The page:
Advisers to private pools of capital, including hedge funds, private equity funds and venture capital funds, with assets in excess of a modest but unspecified threshold, will be required to register with the SEC under the Investment Advisers Act. The funds themselves will be subject to reporting, disclosure and recordkeeping requirements promulgated by the SEC, and the SEC will have authority to conduct examinations of the funds to assess compliance with these requirements. The reporting requirements will require funds to report, on a confidential basis, the amount of assets under management, borrowings, off-balance sheet exposures and other information necessary to assess whether the fund or fund family is so large, highly leveraged or interconnected that it poses a threat to financial stability. These reports will be shared with the Federal Reserve so that the Federal Reserve can determine whether any fund or fund family meets the criteria for being supervised and regulated as a Tier 1 FHC.

Money-Market Mutual Funds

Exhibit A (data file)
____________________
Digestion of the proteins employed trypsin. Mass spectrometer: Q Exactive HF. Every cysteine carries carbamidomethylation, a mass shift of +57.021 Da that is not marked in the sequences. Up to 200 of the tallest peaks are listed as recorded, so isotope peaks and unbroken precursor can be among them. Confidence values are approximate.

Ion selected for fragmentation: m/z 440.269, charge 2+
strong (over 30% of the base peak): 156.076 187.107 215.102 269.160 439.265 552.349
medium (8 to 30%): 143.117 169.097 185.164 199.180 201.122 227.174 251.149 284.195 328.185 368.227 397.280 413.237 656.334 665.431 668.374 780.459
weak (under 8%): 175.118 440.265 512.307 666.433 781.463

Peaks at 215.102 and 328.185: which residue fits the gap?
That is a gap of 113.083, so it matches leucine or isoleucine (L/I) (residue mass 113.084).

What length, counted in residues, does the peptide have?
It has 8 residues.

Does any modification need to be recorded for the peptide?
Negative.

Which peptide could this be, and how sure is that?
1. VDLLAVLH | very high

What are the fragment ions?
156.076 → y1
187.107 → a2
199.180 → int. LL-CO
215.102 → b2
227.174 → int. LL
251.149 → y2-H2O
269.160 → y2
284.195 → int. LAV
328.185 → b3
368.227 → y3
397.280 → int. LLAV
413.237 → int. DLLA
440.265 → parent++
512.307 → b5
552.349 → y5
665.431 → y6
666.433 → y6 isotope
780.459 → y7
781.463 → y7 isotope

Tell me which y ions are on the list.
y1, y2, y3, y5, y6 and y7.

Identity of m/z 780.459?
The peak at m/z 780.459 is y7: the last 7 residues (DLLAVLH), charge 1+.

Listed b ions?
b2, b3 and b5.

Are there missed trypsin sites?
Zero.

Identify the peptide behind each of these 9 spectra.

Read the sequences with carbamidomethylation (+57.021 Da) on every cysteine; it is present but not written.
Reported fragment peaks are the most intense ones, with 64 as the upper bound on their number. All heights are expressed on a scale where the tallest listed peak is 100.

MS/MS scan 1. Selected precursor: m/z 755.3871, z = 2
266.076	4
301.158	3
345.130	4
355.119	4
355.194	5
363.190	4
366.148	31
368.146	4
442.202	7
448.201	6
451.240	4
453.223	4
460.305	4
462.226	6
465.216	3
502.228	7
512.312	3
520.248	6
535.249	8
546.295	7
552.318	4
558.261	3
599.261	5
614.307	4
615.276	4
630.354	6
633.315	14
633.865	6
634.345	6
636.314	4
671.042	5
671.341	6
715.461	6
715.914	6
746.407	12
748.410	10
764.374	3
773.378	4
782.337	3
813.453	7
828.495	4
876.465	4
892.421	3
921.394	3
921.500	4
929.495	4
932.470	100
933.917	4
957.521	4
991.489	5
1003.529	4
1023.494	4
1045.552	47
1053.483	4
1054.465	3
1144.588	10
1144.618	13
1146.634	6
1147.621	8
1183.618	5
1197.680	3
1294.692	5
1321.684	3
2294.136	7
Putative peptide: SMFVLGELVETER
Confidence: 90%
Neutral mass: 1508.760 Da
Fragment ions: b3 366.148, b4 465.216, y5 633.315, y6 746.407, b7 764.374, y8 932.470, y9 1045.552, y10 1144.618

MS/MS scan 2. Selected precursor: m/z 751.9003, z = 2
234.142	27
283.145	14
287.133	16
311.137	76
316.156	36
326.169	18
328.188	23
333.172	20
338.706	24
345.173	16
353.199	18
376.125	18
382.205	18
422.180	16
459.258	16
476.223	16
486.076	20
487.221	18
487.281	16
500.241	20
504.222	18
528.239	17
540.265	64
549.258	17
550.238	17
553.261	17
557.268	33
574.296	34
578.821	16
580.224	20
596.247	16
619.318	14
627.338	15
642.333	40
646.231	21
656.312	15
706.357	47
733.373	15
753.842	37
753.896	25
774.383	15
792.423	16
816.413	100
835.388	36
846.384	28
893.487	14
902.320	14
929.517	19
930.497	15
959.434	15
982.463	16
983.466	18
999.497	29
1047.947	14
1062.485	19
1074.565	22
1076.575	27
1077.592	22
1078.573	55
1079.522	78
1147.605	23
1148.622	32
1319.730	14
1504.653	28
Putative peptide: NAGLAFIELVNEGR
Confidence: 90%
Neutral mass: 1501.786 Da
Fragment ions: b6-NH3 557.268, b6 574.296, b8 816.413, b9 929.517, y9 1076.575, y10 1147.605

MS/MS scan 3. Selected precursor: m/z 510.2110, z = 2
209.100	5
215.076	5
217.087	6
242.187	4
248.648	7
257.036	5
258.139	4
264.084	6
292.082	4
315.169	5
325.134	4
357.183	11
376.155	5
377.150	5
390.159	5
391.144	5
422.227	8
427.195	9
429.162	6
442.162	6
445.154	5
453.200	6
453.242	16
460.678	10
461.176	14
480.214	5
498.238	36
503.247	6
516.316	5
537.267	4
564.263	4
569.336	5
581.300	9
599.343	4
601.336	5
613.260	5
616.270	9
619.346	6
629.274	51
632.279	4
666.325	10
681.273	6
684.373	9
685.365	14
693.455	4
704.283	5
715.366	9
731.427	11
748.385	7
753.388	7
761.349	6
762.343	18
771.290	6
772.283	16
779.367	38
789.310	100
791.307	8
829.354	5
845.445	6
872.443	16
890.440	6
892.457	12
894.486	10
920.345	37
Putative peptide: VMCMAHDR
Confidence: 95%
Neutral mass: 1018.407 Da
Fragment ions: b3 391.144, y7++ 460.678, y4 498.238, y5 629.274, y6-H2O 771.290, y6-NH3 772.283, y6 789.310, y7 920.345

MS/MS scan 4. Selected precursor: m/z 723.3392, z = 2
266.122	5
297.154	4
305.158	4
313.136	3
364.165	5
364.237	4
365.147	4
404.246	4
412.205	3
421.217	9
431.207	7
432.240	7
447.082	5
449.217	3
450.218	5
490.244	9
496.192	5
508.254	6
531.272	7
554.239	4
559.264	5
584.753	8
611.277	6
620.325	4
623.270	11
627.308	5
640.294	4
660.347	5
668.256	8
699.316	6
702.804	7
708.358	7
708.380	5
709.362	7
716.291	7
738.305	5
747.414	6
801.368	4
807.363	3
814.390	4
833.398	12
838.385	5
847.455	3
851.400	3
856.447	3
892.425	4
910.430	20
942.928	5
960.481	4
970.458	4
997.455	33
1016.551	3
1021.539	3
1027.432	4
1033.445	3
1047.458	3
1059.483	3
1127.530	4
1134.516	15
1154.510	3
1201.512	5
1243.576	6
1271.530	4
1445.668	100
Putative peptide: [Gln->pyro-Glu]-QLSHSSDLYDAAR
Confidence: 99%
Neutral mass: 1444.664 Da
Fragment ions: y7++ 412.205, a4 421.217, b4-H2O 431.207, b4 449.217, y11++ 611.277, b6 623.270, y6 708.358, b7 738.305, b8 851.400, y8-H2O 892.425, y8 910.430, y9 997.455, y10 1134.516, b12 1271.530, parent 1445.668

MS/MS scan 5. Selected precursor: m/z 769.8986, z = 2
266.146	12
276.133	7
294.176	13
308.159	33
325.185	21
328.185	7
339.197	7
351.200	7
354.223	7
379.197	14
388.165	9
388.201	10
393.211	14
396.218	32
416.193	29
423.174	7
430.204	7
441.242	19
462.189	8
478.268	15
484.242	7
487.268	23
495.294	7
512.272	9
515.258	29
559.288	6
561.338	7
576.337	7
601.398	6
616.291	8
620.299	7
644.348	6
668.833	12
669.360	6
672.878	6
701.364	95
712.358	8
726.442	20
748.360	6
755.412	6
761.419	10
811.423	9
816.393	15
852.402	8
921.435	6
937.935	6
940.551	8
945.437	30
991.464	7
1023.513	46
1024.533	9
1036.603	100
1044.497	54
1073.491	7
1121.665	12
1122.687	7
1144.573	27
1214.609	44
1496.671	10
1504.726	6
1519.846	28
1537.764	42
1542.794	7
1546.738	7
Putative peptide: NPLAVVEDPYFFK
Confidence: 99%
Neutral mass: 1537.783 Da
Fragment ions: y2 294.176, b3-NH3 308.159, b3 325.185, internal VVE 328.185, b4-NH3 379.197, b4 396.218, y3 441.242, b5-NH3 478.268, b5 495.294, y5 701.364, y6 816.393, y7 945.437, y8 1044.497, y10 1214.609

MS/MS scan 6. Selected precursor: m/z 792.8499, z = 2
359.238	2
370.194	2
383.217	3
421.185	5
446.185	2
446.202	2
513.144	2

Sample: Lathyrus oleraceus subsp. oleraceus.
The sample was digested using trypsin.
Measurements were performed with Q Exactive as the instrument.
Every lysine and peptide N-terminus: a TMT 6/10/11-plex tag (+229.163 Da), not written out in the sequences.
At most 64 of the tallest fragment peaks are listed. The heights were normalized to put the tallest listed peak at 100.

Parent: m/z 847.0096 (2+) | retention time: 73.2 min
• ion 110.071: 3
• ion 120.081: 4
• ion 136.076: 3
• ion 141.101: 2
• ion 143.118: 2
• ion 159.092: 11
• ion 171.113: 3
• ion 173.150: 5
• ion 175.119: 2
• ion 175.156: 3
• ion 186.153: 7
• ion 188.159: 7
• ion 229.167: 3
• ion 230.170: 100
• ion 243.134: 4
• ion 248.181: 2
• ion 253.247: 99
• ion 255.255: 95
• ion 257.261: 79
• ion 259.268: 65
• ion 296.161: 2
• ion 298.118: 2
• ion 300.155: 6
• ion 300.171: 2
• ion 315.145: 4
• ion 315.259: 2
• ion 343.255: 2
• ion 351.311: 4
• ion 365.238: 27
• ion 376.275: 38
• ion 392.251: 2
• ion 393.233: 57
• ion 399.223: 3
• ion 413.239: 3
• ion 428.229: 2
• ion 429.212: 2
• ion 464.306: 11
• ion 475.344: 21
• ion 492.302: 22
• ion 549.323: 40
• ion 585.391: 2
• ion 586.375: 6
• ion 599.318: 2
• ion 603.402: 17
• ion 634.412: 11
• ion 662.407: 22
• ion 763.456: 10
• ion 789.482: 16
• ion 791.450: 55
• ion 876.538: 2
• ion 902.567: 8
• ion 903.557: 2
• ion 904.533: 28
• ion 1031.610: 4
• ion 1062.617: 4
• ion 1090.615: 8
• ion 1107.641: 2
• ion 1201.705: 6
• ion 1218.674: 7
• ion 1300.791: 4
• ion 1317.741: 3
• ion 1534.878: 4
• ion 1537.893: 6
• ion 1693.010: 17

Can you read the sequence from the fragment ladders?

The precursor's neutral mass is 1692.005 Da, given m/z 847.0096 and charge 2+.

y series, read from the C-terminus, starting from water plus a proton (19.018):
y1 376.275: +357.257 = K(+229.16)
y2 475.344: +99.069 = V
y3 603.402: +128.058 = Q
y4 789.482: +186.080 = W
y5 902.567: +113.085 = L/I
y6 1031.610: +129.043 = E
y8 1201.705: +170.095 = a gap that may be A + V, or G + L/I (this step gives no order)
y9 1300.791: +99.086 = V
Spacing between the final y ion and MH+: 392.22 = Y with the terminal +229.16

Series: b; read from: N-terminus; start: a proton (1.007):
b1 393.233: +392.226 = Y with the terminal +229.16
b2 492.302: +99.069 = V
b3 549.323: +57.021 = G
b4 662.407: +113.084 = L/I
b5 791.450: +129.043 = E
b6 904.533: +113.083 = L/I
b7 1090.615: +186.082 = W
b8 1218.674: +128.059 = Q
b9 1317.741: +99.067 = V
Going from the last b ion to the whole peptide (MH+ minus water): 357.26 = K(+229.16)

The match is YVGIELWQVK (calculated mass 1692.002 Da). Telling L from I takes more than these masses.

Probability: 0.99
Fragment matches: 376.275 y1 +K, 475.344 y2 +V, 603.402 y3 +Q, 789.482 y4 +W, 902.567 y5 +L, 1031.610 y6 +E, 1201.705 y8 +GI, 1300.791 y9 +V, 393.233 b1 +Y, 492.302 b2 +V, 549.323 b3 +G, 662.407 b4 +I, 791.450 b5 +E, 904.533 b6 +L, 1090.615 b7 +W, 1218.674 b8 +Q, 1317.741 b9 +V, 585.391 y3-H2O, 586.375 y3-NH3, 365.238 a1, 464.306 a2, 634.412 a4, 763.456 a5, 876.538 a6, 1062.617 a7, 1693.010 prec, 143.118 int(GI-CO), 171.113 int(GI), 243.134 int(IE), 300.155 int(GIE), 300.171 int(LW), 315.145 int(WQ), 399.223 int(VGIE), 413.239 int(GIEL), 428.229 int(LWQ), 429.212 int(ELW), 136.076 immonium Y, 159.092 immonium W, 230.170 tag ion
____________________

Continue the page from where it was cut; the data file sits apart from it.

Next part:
The SEC will be required to develop regulations to strengthen the regulatory framework around money market mutual funds (MMFs) to, among other things, reduce the credit and liquidity risk of individual MMFs and otherwise insulate MMFs from runs. In doing so, the SEC is to consider (i) requiring MMFs to maintain substantial liquidity buffers; (ii) reducing the maximum weighted average maturity of MMF assets; (iii) tightening the credit concentration limits applicable to MMFs; (iv) improving the credit risk analysis and management of MMFs; and (v) empowering MMF boards of directors to suspend redemptions in extraordinary circumstances to protect the interests of fund shareholders. The President’s Working Group on Financial Markets will prepare a report on whether more fundamental changes are necessary to reduce susceptibility to runs, such as eliminating the ability of a MMF to use a stable net asset value or requiring MMFs to obtain access to reliable emergency liquidity facilities from private sources. This report is due September 15, 2009.